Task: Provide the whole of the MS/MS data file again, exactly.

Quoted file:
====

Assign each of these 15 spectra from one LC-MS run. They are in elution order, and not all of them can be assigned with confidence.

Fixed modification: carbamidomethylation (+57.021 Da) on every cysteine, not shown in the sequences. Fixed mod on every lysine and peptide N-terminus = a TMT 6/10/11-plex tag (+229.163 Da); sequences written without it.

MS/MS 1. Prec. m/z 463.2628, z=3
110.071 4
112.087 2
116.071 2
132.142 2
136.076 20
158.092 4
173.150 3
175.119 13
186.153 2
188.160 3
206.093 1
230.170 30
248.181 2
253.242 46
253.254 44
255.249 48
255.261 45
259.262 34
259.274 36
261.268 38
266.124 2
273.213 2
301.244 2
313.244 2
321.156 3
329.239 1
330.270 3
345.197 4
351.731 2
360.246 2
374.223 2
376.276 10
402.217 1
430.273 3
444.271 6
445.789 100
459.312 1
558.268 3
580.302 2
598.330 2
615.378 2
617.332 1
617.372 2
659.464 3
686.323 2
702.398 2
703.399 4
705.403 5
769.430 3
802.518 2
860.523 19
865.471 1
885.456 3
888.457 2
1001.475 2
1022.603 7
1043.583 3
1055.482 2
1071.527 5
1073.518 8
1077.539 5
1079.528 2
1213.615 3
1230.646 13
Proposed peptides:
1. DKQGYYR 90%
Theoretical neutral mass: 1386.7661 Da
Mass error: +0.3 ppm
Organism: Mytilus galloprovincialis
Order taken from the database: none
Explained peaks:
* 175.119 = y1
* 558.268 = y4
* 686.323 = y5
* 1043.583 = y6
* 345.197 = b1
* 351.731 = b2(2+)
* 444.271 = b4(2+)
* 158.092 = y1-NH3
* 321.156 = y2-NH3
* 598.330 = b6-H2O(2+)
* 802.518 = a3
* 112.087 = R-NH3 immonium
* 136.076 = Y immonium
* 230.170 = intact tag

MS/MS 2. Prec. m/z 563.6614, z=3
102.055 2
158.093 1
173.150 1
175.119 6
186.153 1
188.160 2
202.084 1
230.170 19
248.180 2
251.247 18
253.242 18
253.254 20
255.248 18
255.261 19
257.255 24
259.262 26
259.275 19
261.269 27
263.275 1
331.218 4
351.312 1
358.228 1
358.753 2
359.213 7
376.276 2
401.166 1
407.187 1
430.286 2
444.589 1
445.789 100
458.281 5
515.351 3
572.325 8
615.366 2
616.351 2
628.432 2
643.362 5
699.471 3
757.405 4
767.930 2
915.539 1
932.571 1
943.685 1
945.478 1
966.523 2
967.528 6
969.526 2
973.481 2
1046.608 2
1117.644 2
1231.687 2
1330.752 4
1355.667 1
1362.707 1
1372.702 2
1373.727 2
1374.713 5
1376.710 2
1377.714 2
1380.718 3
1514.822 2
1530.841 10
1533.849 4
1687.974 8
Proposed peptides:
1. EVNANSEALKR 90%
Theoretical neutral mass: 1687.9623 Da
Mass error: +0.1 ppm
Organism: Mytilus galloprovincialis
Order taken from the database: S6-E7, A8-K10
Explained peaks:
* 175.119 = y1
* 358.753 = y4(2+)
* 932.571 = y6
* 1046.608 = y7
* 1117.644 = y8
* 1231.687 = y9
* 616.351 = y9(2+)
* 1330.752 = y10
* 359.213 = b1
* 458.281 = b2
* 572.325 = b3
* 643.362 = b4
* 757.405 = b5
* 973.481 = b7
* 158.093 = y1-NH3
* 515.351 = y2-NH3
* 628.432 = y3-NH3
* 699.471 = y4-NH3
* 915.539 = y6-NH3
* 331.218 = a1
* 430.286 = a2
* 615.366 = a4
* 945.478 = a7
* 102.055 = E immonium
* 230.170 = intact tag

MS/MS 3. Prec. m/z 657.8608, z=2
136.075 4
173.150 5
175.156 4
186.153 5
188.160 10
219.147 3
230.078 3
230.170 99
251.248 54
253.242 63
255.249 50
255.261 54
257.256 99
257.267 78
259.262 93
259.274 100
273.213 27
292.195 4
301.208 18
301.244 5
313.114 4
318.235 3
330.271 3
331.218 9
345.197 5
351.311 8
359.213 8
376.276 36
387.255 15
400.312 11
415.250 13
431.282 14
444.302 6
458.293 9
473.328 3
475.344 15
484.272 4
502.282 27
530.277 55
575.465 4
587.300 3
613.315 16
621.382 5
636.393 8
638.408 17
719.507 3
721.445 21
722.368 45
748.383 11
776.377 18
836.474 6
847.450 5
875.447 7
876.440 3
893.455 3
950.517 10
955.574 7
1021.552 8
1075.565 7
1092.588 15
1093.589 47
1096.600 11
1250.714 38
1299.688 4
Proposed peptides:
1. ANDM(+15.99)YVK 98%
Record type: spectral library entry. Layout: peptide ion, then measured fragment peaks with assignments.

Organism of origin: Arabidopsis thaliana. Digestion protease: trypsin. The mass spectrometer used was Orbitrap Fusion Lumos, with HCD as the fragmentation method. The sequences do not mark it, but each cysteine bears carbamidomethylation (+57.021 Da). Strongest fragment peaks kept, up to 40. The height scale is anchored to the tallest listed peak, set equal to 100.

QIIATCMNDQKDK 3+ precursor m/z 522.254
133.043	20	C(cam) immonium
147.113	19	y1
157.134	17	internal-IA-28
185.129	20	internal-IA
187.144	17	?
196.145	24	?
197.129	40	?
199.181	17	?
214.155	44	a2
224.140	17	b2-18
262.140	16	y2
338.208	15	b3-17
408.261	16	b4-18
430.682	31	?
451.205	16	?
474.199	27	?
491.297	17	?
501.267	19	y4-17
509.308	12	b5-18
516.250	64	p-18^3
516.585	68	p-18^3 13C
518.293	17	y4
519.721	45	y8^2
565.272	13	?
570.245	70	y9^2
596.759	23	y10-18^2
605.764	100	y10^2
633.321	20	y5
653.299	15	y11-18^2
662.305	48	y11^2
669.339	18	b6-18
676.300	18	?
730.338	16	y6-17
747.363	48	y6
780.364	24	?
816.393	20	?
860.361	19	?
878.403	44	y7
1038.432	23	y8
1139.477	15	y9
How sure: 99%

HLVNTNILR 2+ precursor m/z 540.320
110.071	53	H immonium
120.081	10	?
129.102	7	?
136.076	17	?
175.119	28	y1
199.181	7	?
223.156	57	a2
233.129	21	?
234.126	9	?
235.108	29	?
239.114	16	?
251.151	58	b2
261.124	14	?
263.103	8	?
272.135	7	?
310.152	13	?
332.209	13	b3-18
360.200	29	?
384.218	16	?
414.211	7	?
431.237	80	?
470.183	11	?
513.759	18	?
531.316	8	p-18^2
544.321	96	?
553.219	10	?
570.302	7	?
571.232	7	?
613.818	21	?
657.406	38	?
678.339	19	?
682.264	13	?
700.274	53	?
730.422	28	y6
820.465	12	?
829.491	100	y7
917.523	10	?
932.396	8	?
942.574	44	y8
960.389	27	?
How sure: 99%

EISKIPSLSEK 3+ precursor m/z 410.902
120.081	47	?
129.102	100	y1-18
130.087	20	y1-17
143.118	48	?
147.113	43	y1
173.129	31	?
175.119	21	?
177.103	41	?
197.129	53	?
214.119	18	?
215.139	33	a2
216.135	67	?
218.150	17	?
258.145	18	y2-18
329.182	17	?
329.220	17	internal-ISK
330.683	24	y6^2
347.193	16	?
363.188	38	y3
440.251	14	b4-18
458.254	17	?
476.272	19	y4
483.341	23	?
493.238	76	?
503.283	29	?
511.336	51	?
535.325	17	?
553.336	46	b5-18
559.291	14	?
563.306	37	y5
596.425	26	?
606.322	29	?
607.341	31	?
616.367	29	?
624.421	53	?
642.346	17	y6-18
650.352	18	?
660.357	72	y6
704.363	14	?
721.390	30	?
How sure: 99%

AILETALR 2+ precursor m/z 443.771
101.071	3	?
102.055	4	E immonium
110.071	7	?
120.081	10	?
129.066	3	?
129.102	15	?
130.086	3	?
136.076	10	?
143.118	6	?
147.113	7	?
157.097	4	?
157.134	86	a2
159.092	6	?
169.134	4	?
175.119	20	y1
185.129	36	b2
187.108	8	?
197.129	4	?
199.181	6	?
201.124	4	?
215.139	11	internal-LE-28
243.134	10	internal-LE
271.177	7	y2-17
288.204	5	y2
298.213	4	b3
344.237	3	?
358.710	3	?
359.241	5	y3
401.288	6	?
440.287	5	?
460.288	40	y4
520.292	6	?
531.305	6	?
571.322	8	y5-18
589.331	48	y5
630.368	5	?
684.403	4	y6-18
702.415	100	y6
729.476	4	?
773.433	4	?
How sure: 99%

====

Assign each of these 15 spectra from one LC-MS run. They are in elution order, and not all of them can be assigned with confidence.

Fixed modification: carbamidomethylation (+57.021 Da) on every cysteine, not shown in the sequences. Fixed mod on every lysine and peptide N-terminus = a TMT 6/10/11-plex tag (+229.163 Da); sequences written without it.

MS/MS 1. Prec. m/z 463.2628, z=3
110.071 4
112.087 2
116.071 2
132.142 2
136.076 20
158.092 4
173.150 3
175.119 13
186.153 2
188.160 3
206.093 1
230.170 30
248.181 2
253.242 46
253.254 44
255.249 48
255.261 45
259.262 34
259.274 36
261.268 38
266.124 2
273.213 2
301.244 2
313.244 2
321.156 3
329.239 1
330.270 3
345.197 4
351.731 2
360.246 2
374.223 2
376.276 10
402.217 1
430.273 3
444.271 6
445.789 100
459.312 1
558.268 3
580.302 2
598.330 2
615.378 2
617.332 1
617.372 2
659.464 3
686.323 2
702.398 2
703.399 4
705.403 5
769.430 3
802.518 2
860.523 19
865.471 1
885.456 3
888.457 2
1001.475 2
1022.603 7
1043.583 3
1055.482 2
1071.527 5
1073.518 8
1077.539 5
1079.528 2
1213.615 3
1230.646 13
Proposed peptides:
1. DKQGYYR 90%
Theoretical neutral mass: 1386.7661 Da
Mass error: +0.3 ppm
Organism: Mytilus galloprovincialis
Order taken from the database: none
Explained peaks:
* 175.119 = y1
* 558.268 = y4
* 686.323 = y5
* 1043.583 = y6
* 345.197 = b1
* 351.731 = b2(2+)
* 444.271 = b4(2+)
* 158.092 = y1-NH3
* 321.156 = y2-NH3
* 598.330 = b6-H2O(2+)
* 802.518 = a3
* 112.087 = R-NH3 immonium
* 136.076 = Y immonium
* 230.170 = intact tag

MS/MS 2. Prec. m/z 563.6614, z=3
102.055 2
158.093 1
173.150 1
175.119 6
186.153 1
188.160 2
202.084 1
230.170 19
248.180 2
251.247 18
253.242 18
253.254 20
255.248 18
255.261 19
257.255 24
259.262 26
259.275 19
261.269 27
263.275 1
331.218 4
351.312 1
358.228 1
358.753 2
359.213 7
376.276 2
401.166 1
407.187 1
430.286 2
444.589 1
445.789 100
458.281 5
515.351 3
572.325 8
615.366 2
616.351 2
628.432 2
643.362 5
699.471 3
757.405 4
767.930 2
915.539 1
932.571 1
943.685 1
945.478 1
966.523 2
967.528 6
969.526 2
973.481 2
1046.608 2
1117.644 2
1231.687 2
1330.752 4
1355.667 1
1362.707 1
1372.702 2
1373.727 2
1374.713 5
1376.710 2
1377.714 2
1380.718 3
1514.822 2
1530.841 10
1533.849 4
1687.974 8
Proposed peptides:
1. EVNANSEALKR 90%
Theoretical neutral mass: 1687.9623 Da
Mass error: +0.1 ppm
Organism: Mytilus galloprovincialis
Order taken from the database: S6-E7, A8-K10
Explained peaks:
* 175.119 = y1
* 358.753 = y4(2+)
* 932.571 = y6
* 1046.608 = y7
* 1117.644 = y8
* 1231.687 = y9
* 616.351 = y9(2+)
* 1330.752 = y10
* 359.213 = b1
* 458.281 = b2
* 572.325 = b3
* 643.362 = b4
* 757.405 = b5
* 973.481 = b7
* 158.093 = y1-NH3
* 515.351 = y2-NH3
* 628.432 = y3-NH3
* 699.471 = y4-NH3
* 915.539 = y6-NH3
* 331.218 = a1
* 430.286 = a2
* 615.366 = a4
* 945.478 = a7
* 102.055 = E immonium
* 230.170 = intact tag

MS/MS 3. Prec. m/z 657.8608, z=2
136.075 4
173.150 5
175.156 4
186.153 5
188.160 10
219.147 3
230.078 3
230.170 99
251.248 54
253.242 63
255.249 50
255.261 54
257.256 99
257.267 78
259.262 93
259.274 100
273.213 27
292.195 4
301.208 18
301.244 5
313.114 4
318.235 3
330.271 3
331.218 9
345.197 5
351.311 8
359.213 8
376.276 36
387.255 15
400.312 11
415.250 13
431.282 14
444.302 6
458.293 9
473.328 3
475.344 15
484.272 4
502.282 27
530.277 55
575.465 4
587.300 3
613.315 16
621.382 5
636.393 8
638.408 17
719.507 3
721.445 21
722.368 45
748.383 11
776.377 18
836.474 6
847.450 5
875.447 7
876.440 3
893.455 3
950.517 10
955.574 7
1021.552 8
1075.565 7
1092.588 15
1093.589 47
1096.600 11
1250.714 38
1299.688 4
Proposed peptides:
1. ANDM(+15.99)YVK 98%
Record type: spectral library entry. Layout: peptide ion, then measured fragment peaks with assignments.

Organism of origin: Arabidopsis thaliana. Digestion protease: trypsin. The mass spectrometer used was Orbitrap Fusion Lumos, with HCD as the fragmentation method. The sequences do not mark it, but each cysteine bears carbamidomethylation (+57.021 Da). Strongest fragment peaks kept, up to 40. The height scale is anchored to the tallest listed peak, set equal to 100.

QIIATCMNDQKDK 3+ precursor m/z 522.254
133.043	20	C(cam) immonium
147.113	19	y1
157.134	17	internal-IA-28
185.129	20	internal-IA
187.144	17	?
196.145	24	?
197.129	40	?
199.181	17	?
214.155	44	a2
224.140	17	b2-18
262.140	16	y2
338.208	15	b3-17
408.261	16	b4-18
430.682	31	?
451.205	16	?
474.199	27	?
491.297	17	?
501.267	19	y4-17
509.308	12	b5-18
516.250	64	p-18^3
516.585	68	p-18^3 13C
518.293	17	y4
519.721	45	y8^2
565.272	13	?
570.245	70	y9^2
596.759	23	y10-18^2
605.764	100	y10^2
633.321	20	y5
653.299	15	y11-18^2
662.305	48	y11^2
669.339	18	b6-18
676.300	18	?
730.338	16	y6-17
747.363	48	y6
780.364	24	?
816.393	20	?
860.361	19	?
878.403	44	y7
1038.432	23	y8
1139.477	15	y9
How sure: 99%

HLVNTNILR 2+ precursor m/z 540.320
110.071	53	H immonium
120.081	10	?
129.102	7	?
136.076	17	?
175.119	28	y1
199.181	7	?
223.156	57	a2
233.129	21	?
234.126	9	?
235.108	29	?
239.114	16	?
251.151	58	b2
261.124	14	?
263.103	8	?
272.135	7	?
310.152	13	?
332.209	13	b3-18
360.200	29	?
384.218	16	?
414.211	7	?
431.237	80	?
470.183	11	?
513.759	18	?
531.316	8	p-18^2
544.321	96	?
553.219	10	?
570.302	7	?
571.232	7	?
613.818	21	?
657.406	38	?
678.339	19	?
682.264	13	?
700.274	53	?
730.422	28	y6
820.465	12	?
829.491	100	y7
917.523	10	?
932.396	8	?
942.574	44	y8
960.389	27	?
How sure: 99%

EISKIPSLSEK 3+ precursor m/z 410.902
120.081	47	?
129.102	100	y1-18
130.087	20	y1-17
143.118	48	?
147.113	43	y1
173.129	31	?
175.119	21	?
177.103	41	?
197.129	53	?
214.119	18	?
215.139	33	a2
216.135	67	?
218.150	17	?
258.145	18	y2-18
329.182	17	?
329.220	17	internal-ISK
330.683	24	y6^2
347.193	16	?
363.188	38	y3
440.251	14	b4-18
458.254	17	?
476.272	19	y4
483.341	23	?
493.238	76	?
503.283	29	?
511.336	51	?
535.325	17	?
553.336	46	b5-18
559.291	14	?
563.306	37	y5
596.425	26	?
606.322	29	?
607.341	31	?
616.367	29	?
624.421	53	?
642.346	17	y6-18
650.352	18	?
660.357	72	y6
704.363	14	?
721.390	30	?
How sure: 99%

AILETALR 2+ precursor m/z 443.771
101.071	3	?
102.055	4	E immonium
110.071	7	?
120.081	10	?
129.066	3	?
129.102	15	?
130.086	3	?
136.076	10	?
143.118	6	?
147.113	7	?
157.097	4	?
157.134	86	a2
159.092	6	?
169.134	4	?
175.119	20	y1
185.129	36	b2
187.108	8	?
197.129	4	?
199.181	6	?
201.124	4	?
215.139	11	internal-LE-28
243.134	10	internal-LE
271.177	7	y2-17
288.204	5	y2
298.213	4	b3
344.237	3	?
358.710	3	?
359.241	5	y3
401.288	6	?
440.287	5	?
460.288	40	y4
520.292	6	?
531.305	6	?
571.322	8	y5-18
589.331	48	y5
630.368	5	?
684.403	4	y6-18
702.415	100	y6
729.476	4	?
773.433	4	?
How sure: 99%